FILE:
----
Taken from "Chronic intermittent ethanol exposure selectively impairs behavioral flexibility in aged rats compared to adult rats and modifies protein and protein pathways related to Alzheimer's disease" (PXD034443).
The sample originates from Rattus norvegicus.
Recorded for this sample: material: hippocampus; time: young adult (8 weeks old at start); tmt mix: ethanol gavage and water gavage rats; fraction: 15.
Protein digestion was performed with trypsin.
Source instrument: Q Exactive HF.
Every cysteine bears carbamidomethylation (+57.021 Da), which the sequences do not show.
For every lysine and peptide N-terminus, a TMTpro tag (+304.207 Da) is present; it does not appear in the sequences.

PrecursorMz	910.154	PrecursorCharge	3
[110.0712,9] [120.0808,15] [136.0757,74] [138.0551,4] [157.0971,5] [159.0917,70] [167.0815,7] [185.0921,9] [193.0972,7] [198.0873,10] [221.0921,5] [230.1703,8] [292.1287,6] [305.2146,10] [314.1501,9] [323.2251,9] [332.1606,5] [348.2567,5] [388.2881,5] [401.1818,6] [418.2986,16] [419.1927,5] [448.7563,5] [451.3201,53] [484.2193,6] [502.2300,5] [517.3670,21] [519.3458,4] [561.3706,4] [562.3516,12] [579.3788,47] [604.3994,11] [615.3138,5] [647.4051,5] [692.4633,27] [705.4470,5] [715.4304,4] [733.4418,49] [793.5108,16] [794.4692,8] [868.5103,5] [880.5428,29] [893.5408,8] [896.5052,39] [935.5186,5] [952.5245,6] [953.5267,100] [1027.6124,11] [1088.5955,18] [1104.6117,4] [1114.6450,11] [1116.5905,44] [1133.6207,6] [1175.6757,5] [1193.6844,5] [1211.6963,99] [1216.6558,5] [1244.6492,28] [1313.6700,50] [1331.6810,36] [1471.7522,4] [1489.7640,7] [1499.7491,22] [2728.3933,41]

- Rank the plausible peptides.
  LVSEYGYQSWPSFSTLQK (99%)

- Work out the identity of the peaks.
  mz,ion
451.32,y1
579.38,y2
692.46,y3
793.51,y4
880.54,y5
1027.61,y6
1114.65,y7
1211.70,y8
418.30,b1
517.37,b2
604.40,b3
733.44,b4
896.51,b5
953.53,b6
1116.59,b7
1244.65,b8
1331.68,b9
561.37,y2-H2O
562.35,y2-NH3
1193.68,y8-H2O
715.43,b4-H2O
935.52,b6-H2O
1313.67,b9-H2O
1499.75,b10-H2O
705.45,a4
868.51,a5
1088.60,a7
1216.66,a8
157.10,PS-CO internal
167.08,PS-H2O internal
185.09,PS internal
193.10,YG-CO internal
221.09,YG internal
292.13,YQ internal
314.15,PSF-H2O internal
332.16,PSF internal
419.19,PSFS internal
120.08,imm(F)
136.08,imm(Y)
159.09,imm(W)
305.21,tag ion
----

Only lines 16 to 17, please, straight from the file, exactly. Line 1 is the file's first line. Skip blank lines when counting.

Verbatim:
692.46,y3
793.51,y4